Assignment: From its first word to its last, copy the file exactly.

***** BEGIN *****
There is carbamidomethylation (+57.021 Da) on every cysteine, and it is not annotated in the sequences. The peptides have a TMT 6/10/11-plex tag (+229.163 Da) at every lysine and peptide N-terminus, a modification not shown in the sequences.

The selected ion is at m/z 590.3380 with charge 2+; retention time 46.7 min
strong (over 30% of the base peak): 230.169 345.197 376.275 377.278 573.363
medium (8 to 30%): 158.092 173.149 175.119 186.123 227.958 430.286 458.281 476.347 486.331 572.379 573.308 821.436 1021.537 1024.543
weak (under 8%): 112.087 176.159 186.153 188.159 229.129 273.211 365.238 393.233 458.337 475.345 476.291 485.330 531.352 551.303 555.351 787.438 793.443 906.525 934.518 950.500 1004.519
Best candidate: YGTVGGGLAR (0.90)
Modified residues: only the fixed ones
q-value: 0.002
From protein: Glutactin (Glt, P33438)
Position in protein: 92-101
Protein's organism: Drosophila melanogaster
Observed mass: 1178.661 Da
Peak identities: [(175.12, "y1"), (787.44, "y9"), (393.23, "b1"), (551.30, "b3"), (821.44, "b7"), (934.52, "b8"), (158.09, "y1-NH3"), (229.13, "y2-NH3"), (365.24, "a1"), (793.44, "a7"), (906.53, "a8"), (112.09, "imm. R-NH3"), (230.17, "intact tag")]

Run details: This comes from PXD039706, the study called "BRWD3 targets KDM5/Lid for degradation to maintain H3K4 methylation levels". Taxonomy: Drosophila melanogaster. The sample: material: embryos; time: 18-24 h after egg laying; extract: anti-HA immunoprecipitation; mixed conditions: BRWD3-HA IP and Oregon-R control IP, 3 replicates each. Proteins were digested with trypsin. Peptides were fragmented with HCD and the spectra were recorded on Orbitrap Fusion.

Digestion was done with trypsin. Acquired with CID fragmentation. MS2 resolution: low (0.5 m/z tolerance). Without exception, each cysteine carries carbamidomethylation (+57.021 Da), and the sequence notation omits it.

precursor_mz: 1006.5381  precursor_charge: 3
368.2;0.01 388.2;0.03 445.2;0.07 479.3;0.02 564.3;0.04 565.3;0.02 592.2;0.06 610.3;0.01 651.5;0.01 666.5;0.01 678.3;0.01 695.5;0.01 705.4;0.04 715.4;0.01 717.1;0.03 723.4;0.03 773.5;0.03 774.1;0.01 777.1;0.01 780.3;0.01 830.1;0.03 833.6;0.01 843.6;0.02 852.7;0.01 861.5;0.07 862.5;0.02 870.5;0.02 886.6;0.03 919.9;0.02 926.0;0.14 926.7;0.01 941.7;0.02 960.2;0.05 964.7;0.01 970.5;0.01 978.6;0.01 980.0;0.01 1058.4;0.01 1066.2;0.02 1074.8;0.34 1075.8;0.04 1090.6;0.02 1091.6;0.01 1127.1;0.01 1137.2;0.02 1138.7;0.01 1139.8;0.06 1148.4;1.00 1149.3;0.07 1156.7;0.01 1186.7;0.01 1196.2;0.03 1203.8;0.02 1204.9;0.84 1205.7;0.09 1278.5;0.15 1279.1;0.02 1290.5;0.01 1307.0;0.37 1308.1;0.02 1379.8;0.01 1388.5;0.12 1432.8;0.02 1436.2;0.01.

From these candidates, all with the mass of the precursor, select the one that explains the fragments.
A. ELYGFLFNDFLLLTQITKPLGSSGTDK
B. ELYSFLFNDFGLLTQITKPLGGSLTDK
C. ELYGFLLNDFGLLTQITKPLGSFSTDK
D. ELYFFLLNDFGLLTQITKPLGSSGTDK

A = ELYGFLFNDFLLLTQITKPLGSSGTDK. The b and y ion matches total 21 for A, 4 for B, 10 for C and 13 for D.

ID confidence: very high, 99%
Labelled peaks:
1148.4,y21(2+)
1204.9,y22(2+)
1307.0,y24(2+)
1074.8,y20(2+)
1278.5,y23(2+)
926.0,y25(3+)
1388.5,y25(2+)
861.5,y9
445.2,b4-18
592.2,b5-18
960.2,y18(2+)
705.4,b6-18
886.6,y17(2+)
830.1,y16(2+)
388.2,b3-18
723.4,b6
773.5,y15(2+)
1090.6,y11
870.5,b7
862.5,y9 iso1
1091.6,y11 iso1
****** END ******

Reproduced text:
There is carbamidomethylation (+57.021 Da) on every cysteine, and it is not annotated in the sequences. The peptides have a TMT 6/10/11-plex tag (+229.163 Da) at every lysine and peptide N-terminus, a modification not shown in the sequences.

The selected ion is at m/z 590.3380 with charge 2+; retention time 46.7 min
strong (over 30% of the base peak): 230.169 345.197 376.275 377.278 573.363
medium (8 to 30%): 158.092 173.149 175.119 186.123 227.958 430.286 458.281 476.347 486.331 572.379 573.308 821.436 1021.537 1024.543
weak (under 8%): 112.087 176.159 186.153 188.159 229.129 273.211 365.238 393.233 458.337 475.345 476.291 485.330 531.352 551.303 555.351 787.438 793.443 906.525 934.518 950.500 1004.519
Best candidate: YGTVGGGLAR (0.90)
Modified residues: only the fixed ones
q-value: 0.002
From protein: Glutactin (Glt, P33438)
Position in protein: 92-101
Protein's organism: Drosophila melanogaster
Observed mass: 1178.661 Da
Peak identities: [(175.12, "y1"), (787.44, "y9"), (393.23, "b1"), (551.30, "b3"), (821.44, "b7"), (934.52, "b8"), (158.09, "y1-NH3"), (229.13, "y2-NH3"), (365.24, "a1"), (793.44, "a7"), (906.53, "a8"), (112.09, "imm. R-NH3"), (230.17, "intact tag")]

Run details: This comes from PXD039706, the study called "BRWD3 targets KDM5/Lid for degradation to maintain H3K4 methylation levels". Taxonomy: Drosophila melanogaster. The sample: material: embryos; time: 18-24 h after egg laying; extract: anti-HA immunoprecipitation; mixed conditions: BRWD3-HA IP and Oregon-R control IP, 3 replicates each. Proteins were digested with trypsin. Peptides were fragmented with HCD and the spectra were recorded on Orbitrap Fusion.

Digestion was done with trypsin. Acquired with CID fragmentation. MS2 resolution: low (0.5 m/z tolerance). Without exception, each cysteine carries carbamidomethylation (+57.021 Da), and the sequence notation omits it.

precursor_mz: 1006.5381  precursor_charge: 3
368.2;0.01 388.2;0.03 445.2;0.07 479.3;0.02 564.3;0.04 565.3;0.02 592.2;0.06 610.3;0.01 651.5;0.01 666.5;0.01 678.3;0.01 695.5;0.01 705.4;0.04 715.4;0.01 717.1;0.03 723.4;0.03 773.5;0.03 774.1;0.01 777.1;0.01 780.3;0.01 830.1;0.03 833.6;0.01 843.6;0.02 852.7;0.01 861.5;0.07 862.5;0.02 870.5;0.02 886.6;0.03 919.9;0.02 926.0;0.14 926.7;0.01 941.7;0.02 960.2;0.05 964.7;0.01 970.5;0.01 978.6;0.01 980.0;0.01 1058.4;0.01 1066.2;0.02 1074.8;0.34 1075.8;0.04 1090.6;0.02 1091.6;0.01 1127.1;0.01 1137.2;0.02 1138.7;0.01 1139.8;0.06 1148.4;1.00 1149.3;0.07 1156.7;0.01 1186.7;0.01 1196.2;0.03 1203.8;0.02 1204.9;0.84 1205.7;0.09 1278.5;0.15 1279.1;0.02 1290.5;0.01 1307.0;0.37 1308.1;0.02 1379.8;0.01 1388.5;0.12 1432.8;0.02 1436.2;0.01.

From these candidates, all with the mass of the precursor, select the one that explains the fragments.
A. ELYGFLFNDFLLLTQITKPLGSSGTDK
B. ELYSFLFNDFGLLTQITKPLGGSLTDK
C. ELYGFLLNDFGLLTQITKPLGSFSTDK
D. ELYFFLLNDFGLLTQITKPLGSSGTDK

A = ELYGFLFNDFLLLTQITKPLGSSGTDK. The b and y ion matches total 21 for A, 4 for B, 10 for C and 13 for D.

ID confidence: very high, 99%
Labelled peaks:
1148.4,y21(2+)
1204.9,y22(2+)
1307.0,y24(2+)
1074.8,y20(2+)
1278.5,y23(2+)
926.0,y25(3+)
1388.5,y25(2+)
861.5,y9
445.2,b4-18
592.2,b5-18
960.2,y18(2+)
705.4,b6-18
886.6,y17(2+)
830.1,y16(2+)
388.2,b3-18
723.4,b6
773.5,y15(2+)
1090.6,y11
870.5,b7
862.5,y9 iso1
1091.6,y11 iso1